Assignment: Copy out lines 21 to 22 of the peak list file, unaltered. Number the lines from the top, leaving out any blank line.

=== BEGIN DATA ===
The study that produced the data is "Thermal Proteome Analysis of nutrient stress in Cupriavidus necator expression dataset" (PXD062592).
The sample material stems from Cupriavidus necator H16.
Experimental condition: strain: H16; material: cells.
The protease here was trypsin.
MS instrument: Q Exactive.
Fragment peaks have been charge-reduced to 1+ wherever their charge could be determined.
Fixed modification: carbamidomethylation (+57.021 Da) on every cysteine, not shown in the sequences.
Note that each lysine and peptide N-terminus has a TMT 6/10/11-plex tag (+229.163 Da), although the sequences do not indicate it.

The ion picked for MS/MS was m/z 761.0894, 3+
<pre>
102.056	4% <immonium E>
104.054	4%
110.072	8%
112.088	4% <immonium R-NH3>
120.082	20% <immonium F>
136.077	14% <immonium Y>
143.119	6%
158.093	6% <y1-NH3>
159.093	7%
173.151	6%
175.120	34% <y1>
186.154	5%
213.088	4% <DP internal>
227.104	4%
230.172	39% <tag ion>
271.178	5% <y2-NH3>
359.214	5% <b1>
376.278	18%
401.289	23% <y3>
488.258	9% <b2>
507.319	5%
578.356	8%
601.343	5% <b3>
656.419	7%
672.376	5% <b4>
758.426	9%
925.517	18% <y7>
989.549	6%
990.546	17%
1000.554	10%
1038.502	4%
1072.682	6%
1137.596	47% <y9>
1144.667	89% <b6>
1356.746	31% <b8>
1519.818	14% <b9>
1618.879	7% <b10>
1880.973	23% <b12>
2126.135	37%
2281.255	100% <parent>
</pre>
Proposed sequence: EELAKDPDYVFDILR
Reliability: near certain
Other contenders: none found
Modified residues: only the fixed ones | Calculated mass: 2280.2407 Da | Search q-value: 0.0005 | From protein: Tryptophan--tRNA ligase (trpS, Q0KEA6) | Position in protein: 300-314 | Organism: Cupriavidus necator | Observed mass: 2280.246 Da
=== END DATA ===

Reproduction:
175.120	34% <y1>
186.154	5%